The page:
They have since invented a range of devices to save many types of marine life. One example is SharkGuard, a low-cost device that uses electric fields to deter sharks from fishing hooks, reducing shark bycatch by 90%. Other devices include Pingers and net lights which prevent dolphins, porpoises and sea turtles from getting caught in nets.

"If every pelagic longline fishing fleet used Hookpods, I believe we can stop the accidental death of albatrosses."
Sir David Attenborough

Protecting the sea as well as their IP

It wasn’t smooth sailing the whole way though. Ben explained that:

"Our biggest challenge was convincing fishing fleets of the benefits of smart technology. There weren’t any regulations in force saying they had to use them as there was no practical device. So, we thought, let’s make a Pinger that works."

From here they were able to help change regulations by making durable low-cost devices, they recently supplied thousands of Pingers to the Norwegian cod fishery.

A key step in persuading the fishing fleets to take on their inventions, was protecting their intellectual property. Ben and Pete have secured and applied for patents for most of their devices and have trademarked the name Hookpod. Protecting their IP persuaded regulators of their business’ credibility.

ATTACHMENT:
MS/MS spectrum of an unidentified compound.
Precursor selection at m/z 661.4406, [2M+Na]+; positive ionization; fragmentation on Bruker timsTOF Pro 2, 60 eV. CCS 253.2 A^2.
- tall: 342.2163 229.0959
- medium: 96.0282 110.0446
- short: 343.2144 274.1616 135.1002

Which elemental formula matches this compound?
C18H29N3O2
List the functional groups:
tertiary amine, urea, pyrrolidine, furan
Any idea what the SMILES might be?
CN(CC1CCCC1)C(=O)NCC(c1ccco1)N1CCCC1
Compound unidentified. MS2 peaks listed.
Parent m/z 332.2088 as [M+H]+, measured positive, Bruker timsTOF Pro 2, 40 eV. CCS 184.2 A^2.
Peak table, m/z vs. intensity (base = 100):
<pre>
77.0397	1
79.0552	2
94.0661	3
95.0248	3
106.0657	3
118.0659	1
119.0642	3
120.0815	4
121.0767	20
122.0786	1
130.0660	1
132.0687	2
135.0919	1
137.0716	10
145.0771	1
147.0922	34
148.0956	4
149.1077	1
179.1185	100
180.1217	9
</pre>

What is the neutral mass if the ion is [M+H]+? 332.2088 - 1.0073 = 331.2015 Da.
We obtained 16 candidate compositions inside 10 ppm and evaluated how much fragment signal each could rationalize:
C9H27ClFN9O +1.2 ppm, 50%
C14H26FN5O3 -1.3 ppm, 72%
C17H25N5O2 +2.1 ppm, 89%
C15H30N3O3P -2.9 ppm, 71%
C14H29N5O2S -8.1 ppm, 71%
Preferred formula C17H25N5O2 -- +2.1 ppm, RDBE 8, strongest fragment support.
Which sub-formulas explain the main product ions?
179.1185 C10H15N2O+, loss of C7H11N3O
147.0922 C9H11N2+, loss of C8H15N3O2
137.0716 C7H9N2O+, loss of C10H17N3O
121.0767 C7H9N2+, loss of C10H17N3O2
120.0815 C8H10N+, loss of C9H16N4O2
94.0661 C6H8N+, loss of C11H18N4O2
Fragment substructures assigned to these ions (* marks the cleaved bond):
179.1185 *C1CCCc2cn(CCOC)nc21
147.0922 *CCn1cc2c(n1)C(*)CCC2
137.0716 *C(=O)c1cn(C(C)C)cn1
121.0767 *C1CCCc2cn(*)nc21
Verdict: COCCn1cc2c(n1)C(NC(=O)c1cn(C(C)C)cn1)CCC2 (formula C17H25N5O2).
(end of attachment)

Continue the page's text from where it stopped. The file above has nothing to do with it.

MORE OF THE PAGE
"Patents ensure that someone else can’t swoop in at the last minute and make a cheaper version of your products."

Ben and Pete Kibel, European Patent Office Inventor Award nominees

"...if you really want to grow a business you need external funding and for that IP is crucial. So that’s why we secured our IP..."

Patenting their inventions was also vital in convincing banks to fund Fishtek Marine. Pete explained how they secured funding over the past 20 years:

"We were initially self-funded, but if you really want to grow a business you need external funding and for that IP is crucial. So that’s why we secured our IP.

"Even though we’re a team of 8 or 9 staff, we’re global leaders as no one else has done this. As it’s quite a new area, we’ve been able to secure patents or have patents pending for most of our devices."